great rooms

The Family Tugboat

Lyndsay Caleo Karol and Fitzhugh Karol’s getaway boat, Lucy, sleeps eight and is moored at Brooklyn Bridge Park.

Lucy at Sea in New York Harbor: The boat had been undergoing repairs in Florida when the pandemic hit and has just recently made her way home to a berth on the East River in time for summer. Photo: Matthew Williams
Lucy at Sea in New York Harbor: The boat had been undergoing repairs in Florida when the pandemic hit and has just recently made her way home to a berth on the East River in time for summer. Photo: Matthew Williams

Blisters all over her. She smelled like the end of the world,” recalls Lyndsay Caleo Karol of the tugboat languishing in dry dock in Stonington, Maine. “It was like perfect, perfect, perfect for us!” Not everyone would jump at this opportunity, but Caleo and her husband, Fitzhugh Karol, knew their way around projects that might intimidate others: They founded the Brooklyn Home Company in 2007 with a cadre of artisans and family members to build and renovate houses.

Lucy is a 49-foot recreational motor yacht (the class is called Lord Nelson Victory Tug) built in the late 1980s in Taiwan and designed to evoke the romance of the classic tugboat. Caleo and Karol are the vessel’s fourth owners, and they renamed her after Caleo’s late dog, who loved the water. The boat had been up on blocks four years when they sought her out, inspired by seeing another Lord Nelson Victory Tug on Canandaigua Lake in Upstate New York. “We live in Brooklyn” — specifically in a Park Slope brownstone that the couple had renovated to feel like the country in the city — “It made no logical sense to get a boat,” she admits. Nonetheless, her impulse was, “I’ll move on it. This is it. This is what I want to do.” Fortunately, Karol liked the idea: He grew up kayaking on the Connecticut River, and his grandfather had a sailboat on Cape Cod.

Inside Lucy. Illustration: Jason Lee

Refitting Lucy “was a totally different universe” from their landlubber work on houses, Karol says. “Everything needs to have more than one function. We wanted to have creature comforts, but they had to fit in a certain size, so there was a lot of problem-solving.” Although the couple found the original interiors mostly intact, they needed to reupholster and add paneling and some finishes and accessories in the kitchen. Also: Now the captain’s bench converts to a queen-size bed. The reworking of the electrical system was only possible after filling three 30-gallon trash cans with old wiring that had to be ripped out. The kitchen stools were found at a vintage shop outside West Palm Beach, Florida.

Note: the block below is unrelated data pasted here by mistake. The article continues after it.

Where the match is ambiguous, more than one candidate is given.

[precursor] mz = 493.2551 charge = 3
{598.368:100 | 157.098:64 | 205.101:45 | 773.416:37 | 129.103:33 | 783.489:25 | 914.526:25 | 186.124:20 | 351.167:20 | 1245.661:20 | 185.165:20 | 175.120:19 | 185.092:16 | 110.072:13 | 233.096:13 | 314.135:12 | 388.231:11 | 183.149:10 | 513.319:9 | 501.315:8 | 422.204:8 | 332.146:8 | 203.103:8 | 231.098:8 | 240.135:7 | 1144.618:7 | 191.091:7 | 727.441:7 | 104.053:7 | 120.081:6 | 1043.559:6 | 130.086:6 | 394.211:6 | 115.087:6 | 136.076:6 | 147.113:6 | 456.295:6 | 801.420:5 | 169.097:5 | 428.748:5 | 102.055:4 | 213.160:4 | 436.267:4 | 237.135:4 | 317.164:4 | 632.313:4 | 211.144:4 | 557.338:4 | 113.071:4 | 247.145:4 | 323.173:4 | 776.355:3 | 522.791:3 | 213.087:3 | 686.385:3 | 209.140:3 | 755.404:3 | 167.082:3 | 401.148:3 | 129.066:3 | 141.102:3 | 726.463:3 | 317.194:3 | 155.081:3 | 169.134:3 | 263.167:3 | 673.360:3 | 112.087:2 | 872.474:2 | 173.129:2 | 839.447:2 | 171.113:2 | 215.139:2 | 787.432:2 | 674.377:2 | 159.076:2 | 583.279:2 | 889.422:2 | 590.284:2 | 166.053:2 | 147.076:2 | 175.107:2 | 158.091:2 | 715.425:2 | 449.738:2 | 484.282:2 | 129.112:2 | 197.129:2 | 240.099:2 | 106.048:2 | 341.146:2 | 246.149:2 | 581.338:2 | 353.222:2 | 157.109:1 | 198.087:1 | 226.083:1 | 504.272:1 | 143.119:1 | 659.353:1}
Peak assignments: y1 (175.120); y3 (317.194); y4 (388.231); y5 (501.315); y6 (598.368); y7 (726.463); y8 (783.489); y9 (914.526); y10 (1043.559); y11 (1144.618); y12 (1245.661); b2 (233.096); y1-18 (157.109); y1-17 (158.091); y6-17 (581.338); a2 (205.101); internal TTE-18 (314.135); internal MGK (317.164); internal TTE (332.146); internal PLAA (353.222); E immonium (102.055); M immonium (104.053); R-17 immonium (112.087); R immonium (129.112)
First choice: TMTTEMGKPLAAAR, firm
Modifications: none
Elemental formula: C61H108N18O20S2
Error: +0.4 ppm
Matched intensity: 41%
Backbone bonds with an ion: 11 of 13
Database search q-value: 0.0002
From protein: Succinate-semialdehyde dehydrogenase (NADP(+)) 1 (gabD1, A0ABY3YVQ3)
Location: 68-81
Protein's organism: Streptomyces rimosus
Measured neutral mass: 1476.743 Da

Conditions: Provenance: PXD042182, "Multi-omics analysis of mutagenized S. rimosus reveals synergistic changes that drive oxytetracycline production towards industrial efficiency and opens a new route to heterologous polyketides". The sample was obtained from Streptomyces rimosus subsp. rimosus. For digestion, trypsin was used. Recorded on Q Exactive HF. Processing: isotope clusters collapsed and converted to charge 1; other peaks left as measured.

To pay for it all, they took in family members as partners. And when they were finished, in 2017, they got married on it. Today, they have a 2-year-old and an 11-month-old, and Lucy sleeps eight. “Sleeping on Lucy is our peak happy place. It’s our own peaceful, fun, cozy little world,” says Caleo. The kids love it: “The boat puts them right to sleep.” It’s also ideal for hide-and-seek. The longest they ever spent on her was 15 days off the coast of Maine.

Lucy is berthed at the ONE°15 Brooklyn Marina in Brooklyn Bridge Park. “She is just like a Labrador retriever,” says Caleo. “She is friendly, solid, happy, and fun.”

Saloon: The cozy space was made comfortable with built-ins. Photo: Matthew Williams
The Upper Deck: They turned a storage area into a place to dine and relax. “Cooking dinner at sunset in the harbor is spectacular,” says Caleo. Photo: Matthew Williams
Galley: All meals are cooked here, “and we bathe the babies in the kitchen sink at the end of the day,” says Caleo. The stools are “so heavy that we didn’t even need to bolt them down. They don’t move!” Photo: Matthew Williams
The Stateroom: Located beneath the pilothouse, it has its own en suite bathroom. Photo: Matthew Williams
The Washroom: There is a custom marble countertop, a Water Monopoly sink and Perrin & Rowe faucet. Photo: Matthew Williams
The Pilothouse: The table folds down to create an extra bed. Photo: Matthew Williams
Extra Sleeping Space: The original barometer was restored on the wall of the sleeping area to the right of the pilothouse. Photo: Matthew Williams

*A version of this article appears in the July 20, 2020, issue of New York Magazine. Subscribe Now!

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